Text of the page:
Christmas always began with a thud when I was growing up. This happened several weeks before December 25, when the Sears Christmas Wish book arrived at our home. With great delight, my brother, sister and I welcomed this mail delivery, but as soon as the catalog arrived, the fighting began. We all wanted it and we wanted it that very instance. When we finally got the book, each of us would spend hours making a list (including catalog number and page number) of all the gifts we expected under the tree.
There were other things I enjoyed about Christmas – the twinkling lights, the gingerbread cookies and singing carols with my grammar school choir in various banks and department stores. I especially loved the smell of our church when the crèche was finally displayed. The Christmas stable was surrounded by evergreen boughs and their scent filled every corner of the church.
Though I grew up Catholic and the Christ Child was on display in my school, my church and my home, Christmas sadly was more about selfish pursuits than the child in the manger. I loved Christmas, but for all the wrong reasons. That little baby born on the first Christmas Day wasn’t just a small part of wonderful childhood memories, but the very thing that changed the world forever.
During my freshman year in high school, I began to reject that the success of Christmas depends on how many presents we receive, how many ornaments are on our tree or even how many cookies we consume. That seemed so shallow. It felt as if I were enjoying the gift wrapping more than the gift itself.
Jesus came quietly, slipping unnoticed into a little town. He arrived in the middle of the night, in the dark, but suddenly there was the Light among us. And this Light brought with Him hope. His newborn cry broke the silence that had lingered over the world for 400 years. And while most inhabitants of the world were asleep, the earth could not contain its joy. Angels appeared, the Christmas star illuminated the dark sky and I imagine even the animals in the stable knew something momentous had just happened.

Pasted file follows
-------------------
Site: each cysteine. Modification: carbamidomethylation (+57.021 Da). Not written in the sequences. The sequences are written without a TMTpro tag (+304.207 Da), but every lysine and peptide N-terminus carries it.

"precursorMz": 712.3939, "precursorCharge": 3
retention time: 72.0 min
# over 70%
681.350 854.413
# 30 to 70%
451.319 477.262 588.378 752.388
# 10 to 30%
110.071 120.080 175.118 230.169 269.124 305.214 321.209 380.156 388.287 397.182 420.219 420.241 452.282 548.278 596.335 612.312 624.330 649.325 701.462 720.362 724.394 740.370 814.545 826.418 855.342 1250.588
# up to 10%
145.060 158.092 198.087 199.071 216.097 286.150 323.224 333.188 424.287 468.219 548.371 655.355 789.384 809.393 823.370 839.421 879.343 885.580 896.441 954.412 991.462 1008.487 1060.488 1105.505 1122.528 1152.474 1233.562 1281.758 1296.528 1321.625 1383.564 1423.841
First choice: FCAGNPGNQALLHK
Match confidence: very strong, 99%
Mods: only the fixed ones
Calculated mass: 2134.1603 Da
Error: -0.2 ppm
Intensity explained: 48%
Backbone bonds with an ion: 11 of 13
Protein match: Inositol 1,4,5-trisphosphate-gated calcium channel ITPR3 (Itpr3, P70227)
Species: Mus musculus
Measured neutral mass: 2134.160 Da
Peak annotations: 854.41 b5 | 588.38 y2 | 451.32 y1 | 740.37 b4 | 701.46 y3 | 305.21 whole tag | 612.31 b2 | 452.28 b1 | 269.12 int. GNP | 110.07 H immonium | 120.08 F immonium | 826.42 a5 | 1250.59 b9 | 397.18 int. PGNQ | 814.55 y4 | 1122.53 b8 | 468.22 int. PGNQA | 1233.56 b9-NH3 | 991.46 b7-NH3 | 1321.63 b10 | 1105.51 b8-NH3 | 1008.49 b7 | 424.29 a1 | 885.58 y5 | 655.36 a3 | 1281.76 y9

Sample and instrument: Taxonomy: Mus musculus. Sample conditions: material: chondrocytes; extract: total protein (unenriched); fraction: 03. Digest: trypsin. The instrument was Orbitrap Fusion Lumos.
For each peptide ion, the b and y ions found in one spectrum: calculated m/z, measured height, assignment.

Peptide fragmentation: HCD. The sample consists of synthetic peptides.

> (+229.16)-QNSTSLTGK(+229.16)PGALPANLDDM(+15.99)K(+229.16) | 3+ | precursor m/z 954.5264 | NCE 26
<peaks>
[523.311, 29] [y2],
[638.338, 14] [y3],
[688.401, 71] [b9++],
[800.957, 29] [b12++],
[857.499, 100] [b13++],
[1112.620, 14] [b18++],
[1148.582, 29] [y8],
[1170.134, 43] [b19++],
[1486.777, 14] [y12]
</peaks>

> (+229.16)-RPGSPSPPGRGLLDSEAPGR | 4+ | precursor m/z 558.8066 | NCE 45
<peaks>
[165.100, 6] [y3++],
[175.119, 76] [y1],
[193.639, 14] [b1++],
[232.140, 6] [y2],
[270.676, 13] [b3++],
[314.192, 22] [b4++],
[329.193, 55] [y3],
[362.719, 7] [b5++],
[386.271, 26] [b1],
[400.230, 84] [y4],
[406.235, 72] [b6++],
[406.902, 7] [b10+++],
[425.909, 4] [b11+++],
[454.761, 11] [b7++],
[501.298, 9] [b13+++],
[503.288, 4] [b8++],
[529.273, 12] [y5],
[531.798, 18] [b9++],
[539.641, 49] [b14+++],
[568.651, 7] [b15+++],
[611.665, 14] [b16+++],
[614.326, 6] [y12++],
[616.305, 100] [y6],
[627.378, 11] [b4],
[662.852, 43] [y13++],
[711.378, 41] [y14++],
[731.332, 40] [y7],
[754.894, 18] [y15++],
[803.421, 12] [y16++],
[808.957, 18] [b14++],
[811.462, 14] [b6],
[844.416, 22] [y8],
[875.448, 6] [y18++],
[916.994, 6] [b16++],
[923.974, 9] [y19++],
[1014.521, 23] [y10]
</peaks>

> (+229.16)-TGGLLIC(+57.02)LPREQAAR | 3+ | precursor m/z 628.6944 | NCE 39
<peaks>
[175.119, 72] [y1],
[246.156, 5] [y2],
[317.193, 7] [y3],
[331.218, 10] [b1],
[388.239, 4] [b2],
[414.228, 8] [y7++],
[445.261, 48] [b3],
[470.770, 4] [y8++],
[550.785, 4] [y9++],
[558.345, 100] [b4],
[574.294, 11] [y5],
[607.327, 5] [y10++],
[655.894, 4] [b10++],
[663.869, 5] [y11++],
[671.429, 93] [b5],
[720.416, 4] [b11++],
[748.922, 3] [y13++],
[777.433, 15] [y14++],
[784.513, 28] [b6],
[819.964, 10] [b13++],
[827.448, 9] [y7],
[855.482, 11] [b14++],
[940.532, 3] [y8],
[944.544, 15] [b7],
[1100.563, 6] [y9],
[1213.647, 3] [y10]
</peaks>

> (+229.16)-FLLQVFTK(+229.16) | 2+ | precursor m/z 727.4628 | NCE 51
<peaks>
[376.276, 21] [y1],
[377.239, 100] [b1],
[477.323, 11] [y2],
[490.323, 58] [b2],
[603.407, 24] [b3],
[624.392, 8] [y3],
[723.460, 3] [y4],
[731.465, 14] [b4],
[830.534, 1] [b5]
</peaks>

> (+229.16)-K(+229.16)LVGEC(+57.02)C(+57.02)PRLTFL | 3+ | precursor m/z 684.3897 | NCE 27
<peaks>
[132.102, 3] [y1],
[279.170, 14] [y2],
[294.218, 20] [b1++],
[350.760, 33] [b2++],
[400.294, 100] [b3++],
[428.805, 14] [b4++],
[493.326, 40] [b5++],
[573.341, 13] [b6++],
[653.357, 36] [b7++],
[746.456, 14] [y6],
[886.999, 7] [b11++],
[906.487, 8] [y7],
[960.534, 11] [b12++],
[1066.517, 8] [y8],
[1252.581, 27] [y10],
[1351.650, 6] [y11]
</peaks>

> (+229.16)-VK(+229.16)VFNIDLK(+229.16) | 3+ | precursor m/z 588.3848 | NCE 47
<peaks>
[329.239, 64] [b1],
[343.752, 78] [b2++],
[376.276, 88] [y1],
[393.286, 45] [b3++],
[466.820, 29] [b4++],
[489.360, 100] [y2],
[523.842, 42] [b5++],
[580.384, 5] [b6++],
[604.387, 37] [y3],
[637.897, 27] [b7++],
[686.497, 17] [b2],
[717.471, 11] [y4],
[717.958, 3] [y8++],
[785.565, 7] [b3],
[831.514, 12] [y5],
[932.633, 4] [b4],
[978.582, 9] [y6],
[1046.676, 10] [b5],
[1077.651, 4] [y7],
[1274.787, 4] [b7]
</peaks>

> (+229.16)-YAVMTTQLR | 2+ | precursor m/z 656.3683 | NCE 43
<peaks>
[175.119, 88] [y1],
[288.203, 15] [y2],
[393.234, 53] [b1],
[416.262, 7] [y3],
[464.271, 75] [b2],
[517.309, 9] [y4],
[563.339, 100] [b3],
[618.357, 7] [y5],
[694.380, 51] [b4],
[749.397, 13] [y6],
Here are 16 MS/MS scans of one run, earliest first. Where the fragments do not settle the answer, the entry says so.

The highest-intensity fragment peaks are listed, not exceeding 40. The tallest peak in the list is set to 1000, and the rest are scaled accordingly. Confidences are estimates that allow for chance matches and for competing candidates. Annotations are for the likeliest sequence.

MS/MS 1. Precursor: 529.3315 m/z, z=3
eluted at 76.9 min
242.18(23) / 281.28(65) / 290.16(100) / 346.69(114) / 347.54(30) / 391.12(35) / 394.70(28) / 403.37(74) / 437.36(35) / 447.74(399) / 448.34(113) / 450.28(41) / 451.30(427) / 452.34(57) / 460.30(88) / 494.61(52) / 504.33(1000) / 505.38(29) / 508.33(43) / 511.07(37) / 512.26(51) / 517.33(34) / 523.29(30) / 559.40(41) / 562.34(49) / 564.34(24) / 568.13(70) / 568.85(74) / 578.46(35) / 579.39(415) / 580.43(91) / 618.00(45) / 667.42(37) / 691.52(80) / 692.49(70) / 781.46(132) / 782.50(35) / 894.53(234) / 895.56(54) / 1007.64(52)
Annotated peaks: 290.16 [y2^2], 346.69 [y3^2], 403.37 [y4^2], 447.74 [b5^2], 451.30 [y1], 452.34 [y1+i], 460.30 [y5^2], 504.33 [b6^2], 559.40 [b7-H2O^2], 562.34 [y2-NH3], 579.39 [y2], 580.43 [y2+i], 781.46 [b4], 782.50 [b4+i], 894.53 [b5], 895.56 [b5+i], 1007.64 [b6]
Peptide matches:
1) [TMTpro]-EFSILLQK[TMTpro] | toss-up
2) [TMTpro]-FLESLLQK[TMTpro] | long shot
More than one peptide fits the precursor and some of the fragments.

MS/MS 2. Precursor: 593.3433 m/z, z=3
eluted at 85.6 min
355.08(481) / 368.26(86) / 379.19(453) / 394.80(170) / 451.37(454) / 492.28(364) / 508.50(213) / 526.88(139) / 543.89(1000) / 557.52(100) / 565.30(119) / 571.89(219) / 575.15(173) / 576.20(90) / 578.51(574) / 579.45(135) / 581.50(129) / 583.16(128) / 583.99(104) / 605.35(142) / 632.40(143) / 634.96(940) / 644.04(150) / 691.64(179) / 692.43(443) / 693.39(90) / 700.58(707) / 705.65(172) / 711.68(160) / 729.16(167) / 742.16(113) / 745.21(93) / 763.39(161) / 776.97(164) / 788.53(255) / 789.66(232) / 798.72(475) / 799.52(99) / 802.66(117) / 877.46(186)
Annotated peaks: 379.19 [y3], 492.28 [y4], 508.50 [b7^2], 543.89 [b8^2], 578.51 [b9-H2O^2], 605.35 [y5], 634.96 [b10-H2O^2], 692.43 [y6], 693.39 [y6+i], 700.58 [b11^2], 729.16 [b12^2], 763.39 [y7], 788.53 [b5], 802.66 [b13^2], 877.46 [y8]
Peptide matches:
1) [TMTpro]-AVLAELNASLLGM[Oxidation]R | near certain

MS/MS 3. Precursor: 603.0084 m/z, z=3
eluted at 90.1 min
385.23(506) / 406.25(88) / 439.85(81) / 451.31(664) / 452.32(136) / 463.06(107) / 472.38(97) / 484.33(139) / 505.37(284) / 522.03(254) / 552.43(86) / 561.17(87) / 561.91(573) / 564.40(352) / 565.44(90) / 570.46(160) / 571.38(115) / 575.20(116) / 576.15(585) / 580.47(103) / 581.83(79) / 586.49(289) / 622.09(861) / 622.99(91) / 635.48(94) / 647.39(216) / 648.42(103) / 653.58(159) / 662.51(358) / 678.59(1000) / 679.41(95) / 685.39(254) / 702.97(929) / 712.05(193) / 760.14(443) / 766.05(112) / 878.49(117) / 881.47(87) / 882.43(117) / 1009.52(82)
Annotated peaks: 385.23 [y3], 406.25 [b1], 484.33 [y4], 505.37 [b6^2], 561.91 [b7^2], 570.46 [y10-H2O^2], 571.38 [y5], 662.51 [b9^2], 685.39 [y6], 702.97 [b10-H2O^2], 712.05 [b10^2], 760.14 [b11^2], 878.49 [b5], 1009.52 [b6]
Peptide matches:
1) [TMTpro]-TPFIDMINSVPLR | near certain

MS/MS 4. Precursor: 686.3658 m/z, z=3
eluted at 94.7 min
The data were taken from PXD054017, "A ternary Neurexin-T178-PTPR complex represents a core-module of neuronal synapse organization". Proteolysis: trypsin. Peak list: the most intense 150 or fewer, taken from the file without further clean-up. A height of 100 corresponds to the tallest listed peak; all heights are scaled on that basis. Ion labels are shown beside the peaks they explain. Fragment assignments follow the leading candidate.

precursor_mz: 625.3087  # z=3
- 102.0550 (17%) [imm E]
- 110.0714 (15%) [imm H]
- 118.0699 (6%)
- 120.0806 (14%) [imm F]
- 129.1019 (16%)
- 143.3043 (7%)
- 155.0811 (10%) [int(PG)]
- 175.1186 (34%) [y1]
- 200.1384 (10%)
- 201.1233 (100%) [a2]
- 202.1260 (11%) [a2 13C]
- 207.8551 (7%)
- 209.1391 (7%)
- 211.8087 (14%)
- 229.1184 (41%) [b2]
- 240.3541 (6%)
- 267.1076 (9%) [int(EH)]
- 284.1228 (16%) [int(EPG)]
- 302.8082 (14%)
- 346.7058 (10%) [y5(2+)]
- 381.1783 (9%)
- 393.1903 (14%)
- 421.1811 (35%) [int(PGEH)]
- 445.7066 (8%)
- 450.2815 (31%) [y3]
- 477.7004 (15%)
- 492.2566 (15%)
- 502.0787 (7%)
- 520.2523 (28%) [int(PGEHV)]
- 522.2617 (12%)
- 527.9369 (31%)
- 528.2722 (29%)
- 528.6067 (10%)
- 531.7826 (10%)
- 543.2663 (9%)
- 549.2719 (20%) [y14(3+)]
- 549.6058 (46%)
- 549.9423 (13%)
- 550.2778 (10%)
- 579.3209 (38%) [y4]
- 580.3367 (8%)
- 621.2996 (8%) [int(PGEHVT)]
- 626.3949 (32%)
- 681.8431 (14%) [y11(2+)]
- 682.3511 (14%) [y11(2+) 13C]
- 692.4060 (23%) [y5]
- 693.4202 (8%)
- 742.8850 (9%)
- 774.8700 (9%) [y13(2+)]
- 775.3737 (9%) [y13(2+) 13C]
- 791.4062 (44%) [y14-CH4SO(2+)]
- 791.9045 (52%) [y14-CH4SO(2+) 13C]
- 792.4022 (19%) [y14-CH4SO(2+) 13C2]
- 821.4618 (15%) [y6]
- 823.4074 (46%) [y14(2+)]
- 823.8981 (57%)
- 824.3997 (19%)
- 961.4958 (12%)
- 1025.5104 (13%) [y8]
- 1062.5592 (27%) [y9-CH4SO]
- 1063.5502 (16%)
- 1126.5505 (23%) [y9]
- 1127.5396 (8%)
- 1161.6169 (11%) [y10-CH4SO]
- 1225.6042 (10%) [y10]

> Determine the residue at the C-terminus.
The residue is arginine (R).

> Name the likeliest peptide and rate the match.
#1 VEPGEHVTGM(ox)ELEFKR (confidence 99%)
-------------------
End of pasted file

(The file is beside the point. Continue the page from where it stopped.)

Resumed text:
The following day, folks went back to the hustle of their lives. They wouldn’t know the beauty and magic of Christmas for many years to come – not until Christ’s death on the cross, if even then. The birth announcement was there that morning, but to catch it, you had to care enough to watch for it. Most didn’t, staying blissfully unaware of the miracle in their midst. The day’s joy was swallowed up because they weren’t aware God arrived that night: “Here I am. Emmanuel. God with You.”
At 14 years old, I realized I didn’t want to be like the people that first Christmas day who let their activities overshadow God. It made more sense to celebrate Christmas by taking the time to be left breathless by the awe-inspiring work of God all around us – the endless treasures that come to us through Him. The hope Jesus brought – the ability to reconcile with God.
Now years later, I invite you to do the same during the transforming Christmas season: take some time to slow down, open your hands and your heart to the only One who can offer hope. This God who came to us as a baby in a manger takes broken, hopeless hearts and gives you His. Not just during Christmas, but always.
Myra Biernat Wells